- The National Water Commission (NWC) has signed a US$1-million grant agreement with the United States Trade and Development Agency (USTDA) to help fund a one-year energy efficiency and renewable energy project.
- The objective of the initiative is to improve energy efficiency at the NWC’s operations.
- In his address, Dr. Chang said the project is expected to assist in reducing the approximately $5 billion that the NWC spends on electricity each year.
The National Water Commission (NWC) has signed a US$1-million grant agreement with the United States Trade and Development Agency (USTDA) to help fund a one-year energy efficiency and renewable energy project.
The objective of the initiative is to improve energy efficiency at the NWC’s operations.
Minister without Portfolio in the Ministry of Economic Growth and Job Creation, Hon. Dr. Horace Chang; NWC Chairman, Senator Aubyn Hill; and United States Agency for International Development (USAID) Mission Director, Maura Barry Boyle, formalised the agreement on September 14, at the Ministry in New Kingston.
In his address, Dr. Chang said the project is expected to assist in reducing the approximately $5 billion that the NWC spends on electricity each year.
“If we can reduce that, it means that we will have more capital for investment, we can expand the services and do so in a very timely manner and ensure that our people have potable water at an affordable cost. We will also be able to treat the waste water in the way we should,” he added.
The Minister pointed out that work is to begin with energy audits of NWC facilities which consume the most energy, totalling 40,000 megawatts of energy per year. He informed that the aim is to power some of these facilities with solar energy.
The facilities include Greater Mandeville-Gutters Relift, in Manchester; Great River water treatment plant, St. James; the Martha Brae water treatment plant, Trelawny; the Logwood water treatment plant, Hanover; the Porus well, Manchester; the Greater Mandeville-Pepper well, number 3, Manchester; the Great River water treatment plant, St James; Greater Mandeville-Spur Tree booster, Manchester; the New Forrest well, St. Elizabeth; and the Park Lee well, St. Elizabeth.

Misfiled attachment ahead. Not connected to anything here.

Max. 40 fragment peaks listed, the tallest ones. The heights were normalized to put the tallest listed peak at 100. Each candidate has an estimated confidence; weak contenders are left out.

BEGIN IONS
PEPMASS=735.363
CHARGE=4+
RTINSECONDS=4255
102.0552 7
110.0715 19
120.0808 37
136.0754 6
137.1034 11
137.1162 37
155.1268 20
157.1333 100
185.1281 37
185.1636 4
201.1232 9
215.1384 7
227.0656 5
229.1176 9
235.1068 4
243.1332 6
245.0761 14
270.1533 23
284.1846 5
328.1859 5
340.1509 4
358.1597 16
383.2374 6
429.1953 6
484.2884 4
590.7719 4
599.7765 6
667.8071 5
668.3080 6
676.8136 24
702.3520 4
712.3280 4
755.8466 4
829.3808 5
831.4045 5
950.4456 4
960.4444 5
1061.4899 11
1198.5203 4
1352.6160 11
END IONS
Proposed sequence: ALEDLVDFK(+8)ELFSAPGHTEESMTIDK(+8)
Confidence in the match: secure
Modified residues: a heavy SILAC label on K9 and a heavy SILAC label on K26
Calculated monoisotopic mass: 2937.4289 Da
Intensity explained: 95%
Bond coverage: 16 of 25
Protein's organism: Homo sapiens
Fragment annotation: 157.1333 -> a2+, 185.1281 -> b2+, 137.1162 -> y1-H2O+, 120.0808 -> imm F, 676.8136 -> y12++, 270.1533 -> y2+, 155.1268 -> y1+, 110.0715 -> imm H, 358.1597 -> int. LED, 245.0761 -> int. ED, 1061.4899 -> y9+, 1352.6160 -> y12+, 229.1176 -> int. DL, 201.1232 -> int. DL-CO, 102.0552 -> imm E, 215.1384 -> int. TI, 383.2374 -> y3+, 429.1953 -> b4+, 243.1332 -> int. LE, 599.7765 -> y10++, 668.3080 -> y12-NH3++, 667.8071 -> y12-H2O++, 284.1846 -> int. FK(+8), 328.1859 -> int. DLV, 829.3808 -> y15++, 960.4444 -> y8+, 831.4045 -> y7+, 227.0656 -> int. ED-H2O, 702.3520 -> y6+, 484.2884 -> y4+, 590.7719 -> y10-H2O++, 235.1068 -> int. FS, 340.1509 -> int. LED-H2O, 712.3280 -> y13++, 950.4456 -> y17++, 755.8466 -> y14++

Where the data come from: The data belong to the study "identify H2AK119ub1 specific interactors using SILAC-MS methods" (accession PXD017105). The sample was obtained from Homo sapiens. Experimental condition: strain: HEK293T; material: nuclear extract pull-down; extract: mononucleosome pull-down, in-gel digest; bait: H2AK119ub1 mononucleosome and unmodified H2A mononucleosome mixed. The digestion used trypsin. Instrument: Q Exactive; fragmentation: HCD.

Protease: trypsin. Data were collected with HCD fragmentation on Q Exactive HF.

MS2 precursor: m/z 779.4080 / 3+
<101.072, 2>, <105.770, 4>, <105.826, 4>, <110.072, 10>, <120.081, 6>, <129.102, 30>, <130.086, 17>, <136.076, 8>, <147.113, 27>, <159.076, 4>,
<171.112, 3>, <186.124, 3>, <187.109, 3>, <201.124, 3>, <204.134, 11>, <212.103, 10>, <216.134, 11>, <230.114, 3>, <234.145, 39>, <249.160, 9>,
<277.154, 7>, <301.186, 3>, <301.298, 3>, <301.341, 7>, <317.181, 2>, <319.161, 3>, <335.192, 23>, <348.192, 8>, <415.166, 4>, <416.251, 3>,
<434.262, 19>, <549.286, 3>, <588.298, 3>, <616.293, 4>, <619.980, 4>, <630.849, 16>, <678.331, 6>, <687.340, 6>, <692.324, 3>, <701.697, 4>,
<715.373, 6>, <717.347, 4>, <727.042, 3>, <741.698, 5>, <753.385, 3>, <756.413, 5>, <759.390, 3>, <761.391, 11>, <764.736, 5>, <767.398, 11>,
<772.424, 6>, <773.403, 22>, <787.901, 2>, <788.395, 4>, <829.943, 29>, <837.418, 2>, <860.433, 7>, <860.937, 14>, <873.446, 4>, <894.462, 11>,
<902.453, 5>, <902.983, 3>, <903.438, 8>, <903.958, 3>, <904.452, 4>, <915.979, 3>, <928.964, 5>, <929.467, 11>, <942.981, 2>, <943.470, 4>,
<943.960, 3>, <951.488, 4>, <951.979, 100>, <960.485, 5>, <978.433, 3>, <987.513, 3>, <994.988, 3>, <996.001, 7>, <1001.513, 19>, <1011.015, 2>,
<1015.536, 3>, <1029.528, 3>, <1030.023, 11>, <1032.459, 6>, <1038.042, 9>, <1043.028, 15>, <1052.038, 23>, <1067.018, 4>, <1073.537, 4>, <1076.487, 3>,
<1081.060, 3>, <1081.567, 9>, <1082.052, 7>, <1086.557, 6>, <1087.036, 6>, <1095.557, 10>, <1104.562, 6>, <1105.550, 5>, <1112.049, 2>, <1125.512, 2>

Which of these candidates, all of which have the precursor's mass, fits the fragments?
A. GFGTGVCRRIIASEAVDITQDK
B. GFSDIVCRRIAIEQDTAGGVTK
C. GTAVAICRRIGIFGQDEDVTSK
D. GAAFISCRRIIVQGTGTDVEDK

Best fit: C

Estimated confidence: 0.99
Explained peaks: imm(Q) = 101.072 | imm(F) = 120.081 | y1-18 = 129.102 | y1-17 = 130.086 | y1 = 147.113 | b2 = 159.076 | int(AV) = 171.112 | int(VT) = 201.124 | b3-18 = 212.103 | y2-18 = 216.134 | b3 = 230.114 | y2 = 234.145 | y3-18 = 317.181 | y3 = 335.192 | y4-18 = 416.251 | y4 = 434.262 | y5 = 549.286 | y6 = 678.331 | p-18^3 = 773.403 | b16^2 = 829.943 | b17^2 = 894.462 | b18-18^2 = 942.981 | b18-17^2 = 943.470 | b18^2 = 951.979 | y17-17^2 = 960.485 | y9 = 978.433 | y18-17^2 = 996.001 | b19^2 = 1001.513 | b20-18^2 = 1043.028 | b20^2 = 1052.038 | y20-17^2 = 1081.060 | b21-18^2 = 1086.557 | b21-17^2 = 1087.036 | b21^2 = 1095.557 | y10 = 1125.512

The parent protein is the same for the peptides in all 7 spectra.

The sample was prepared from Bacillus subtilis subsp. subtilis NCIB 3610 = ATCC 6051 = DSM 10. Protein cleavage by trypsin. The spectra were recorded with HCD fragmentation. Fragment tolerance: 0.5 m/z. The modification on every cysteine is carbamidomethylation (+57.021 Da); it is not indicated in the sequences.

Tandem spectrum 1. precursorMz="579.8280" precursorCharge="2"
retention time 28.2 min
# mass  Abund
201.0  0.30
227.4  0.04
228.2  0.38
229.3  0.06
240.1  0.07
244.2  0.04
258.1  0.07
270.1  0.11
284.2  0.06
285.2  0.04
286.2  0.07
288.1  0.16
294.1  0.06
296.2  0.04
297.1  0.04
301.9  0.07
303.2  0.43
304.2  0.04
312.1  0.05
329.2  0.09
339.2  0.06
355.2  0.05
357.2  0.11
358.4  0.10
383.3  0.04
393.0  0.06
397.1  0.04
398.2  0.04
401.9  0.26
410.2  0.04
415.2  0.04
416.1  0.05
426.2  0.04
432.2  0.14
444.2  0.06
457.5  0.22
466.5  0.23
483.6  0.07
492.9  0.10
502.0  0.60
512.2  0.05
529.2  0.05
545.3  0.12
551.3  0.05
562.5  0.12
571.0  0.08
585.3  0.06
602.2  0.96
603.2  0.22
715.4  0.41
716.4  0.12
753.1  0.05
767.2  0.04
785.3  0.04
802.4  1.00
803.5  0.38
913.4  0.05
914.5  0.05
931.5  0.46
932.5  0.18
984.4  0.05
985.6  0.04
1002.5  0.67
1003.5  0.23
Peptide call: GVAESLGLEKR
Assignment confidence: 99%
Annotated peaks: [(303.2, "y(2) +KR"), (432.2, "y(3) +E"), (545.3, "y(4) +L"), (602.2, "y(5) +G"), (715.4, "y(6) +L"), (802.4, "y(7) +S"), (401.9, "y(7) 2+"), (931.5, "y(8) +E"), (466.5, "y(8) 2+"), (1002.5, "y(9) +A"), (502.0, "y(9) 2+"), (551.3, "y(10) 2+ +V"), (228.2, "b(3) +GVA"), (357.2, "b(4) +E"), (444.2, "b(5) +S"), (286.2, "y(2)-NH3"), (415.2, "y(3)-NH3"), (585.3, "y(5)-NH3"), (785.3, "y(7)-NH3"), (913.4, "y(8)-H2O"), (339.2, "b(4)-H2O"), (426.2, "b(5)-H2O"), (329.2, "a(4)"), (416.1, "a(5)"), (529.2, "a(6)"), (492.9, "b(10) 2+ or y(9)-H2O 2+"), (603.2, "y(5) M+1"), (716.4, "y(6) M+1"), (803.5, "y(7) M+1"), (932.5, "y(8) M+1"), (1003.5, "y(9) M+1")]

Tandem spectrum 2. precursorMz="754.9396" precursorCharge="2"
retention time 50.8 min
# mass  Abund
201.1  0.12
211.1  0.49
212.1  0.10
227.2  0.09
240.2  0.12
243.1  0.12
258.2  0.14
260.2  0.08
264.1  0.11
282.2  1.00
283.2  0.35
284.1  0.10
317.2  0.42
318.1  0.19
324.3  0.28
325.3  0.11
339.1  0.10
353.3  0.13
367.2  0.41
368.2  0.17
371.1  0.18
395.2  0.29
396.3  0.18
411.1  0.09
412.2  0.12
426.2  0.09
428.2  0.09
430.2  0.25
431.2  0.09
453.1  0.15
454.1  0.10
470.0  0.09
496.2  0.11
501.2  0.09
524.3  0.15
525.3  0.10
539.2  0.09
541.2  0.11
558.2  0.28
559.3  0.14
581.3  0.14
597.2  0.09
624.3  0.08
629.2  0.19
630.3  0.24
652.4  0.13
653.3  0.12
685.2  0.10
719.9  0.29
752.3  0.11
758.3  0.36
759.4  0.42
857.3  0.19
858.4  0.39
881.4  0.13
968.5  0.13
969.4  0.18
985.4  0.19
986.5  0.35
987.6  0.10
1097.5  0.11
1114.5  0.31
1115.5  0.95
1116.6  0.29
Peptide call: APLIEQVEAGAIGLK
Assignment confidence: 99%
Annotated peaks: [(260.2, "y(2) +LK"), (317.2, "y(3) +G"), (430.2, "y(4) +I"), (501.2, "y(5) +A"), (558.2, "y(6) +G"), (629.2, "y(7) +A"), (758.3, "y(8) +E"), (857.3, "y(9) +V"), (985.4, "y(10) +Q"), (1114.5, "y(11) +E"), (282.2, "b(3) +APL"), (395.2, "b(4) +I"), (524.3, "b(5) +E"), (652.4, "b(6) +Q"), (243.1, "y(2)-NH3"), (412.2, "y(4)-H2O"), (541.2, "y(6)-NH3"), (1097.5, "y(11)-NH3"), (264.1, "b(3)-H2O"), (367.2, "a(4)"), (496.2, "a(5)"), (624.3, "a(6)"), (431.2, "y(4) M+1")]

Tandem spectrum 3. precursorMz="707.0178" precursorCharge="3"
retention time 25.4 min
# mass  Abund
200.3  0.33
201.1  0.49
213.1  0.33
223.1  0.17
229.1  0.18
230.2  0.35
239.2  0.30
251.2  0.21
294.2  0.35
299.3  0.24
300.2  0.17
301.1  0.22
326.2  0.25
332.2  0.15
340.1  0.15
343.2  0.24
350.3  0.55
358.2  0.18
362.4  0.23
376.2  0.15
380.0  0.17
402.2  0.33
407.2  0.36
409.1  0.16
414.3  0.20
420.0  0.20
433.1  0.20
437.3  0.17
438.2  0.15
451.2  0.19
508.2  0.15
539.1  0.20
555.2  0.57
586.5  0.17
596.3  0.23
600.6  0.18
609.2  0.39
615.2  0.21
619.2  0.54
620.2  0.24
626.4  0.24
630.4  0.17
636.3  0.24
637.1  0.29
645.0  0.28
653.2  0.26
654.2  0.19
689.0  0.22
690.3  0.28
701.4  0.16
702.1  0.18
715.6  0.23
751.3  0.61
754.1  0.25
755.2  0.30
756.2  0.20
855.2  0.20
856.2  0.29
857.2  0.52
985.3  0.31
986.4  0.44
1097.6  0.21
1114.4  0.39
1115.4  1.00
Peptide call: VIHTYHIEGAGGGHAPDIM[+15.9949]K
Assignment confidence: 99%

The energy audit is to guide the implementation of energy-reduction strategies under the project.
Following the audit, renewable energy initiatives are to start at key facilities, and then a programme of replacing inefficient electromechanical equipment is to be rolled out at selected facilities.
For her part, Ms. Barry Boyle said the grant will result in significant savings while allowing the NWC to adopt energy efficiency technologies and on-site renewable power, “potentially making an enormous impact on overall electricity usage”.
She said the grant will help the NWC to develop innovative financing mechanisms that will allow the agency to benefit from lower cost of electricity and reduced electricity load without high upfront expenditure.
“These successful financing models have worked well in the United States, and by bringing them to Jamaica, the National Water Commission will be an example for the rest of the industry around energy efficiency and renewable energy projects,” she said.
She said under the agreement, the NWC has selected experts from US-based companies as resource mobilisation advisors to conduct energy efficiency audits, renewable energy feasibility studies, and site screening. They will also evaluate financing and legal structures for potential projects.
In the meantime, Senator Hill said the strategic priorities of the NWC include the drive to decrease the average energy consumption by the NWC from US 42 cents per kWh to US 26 cents per kWh by 2020.
The one-year project is slated to begin by next month.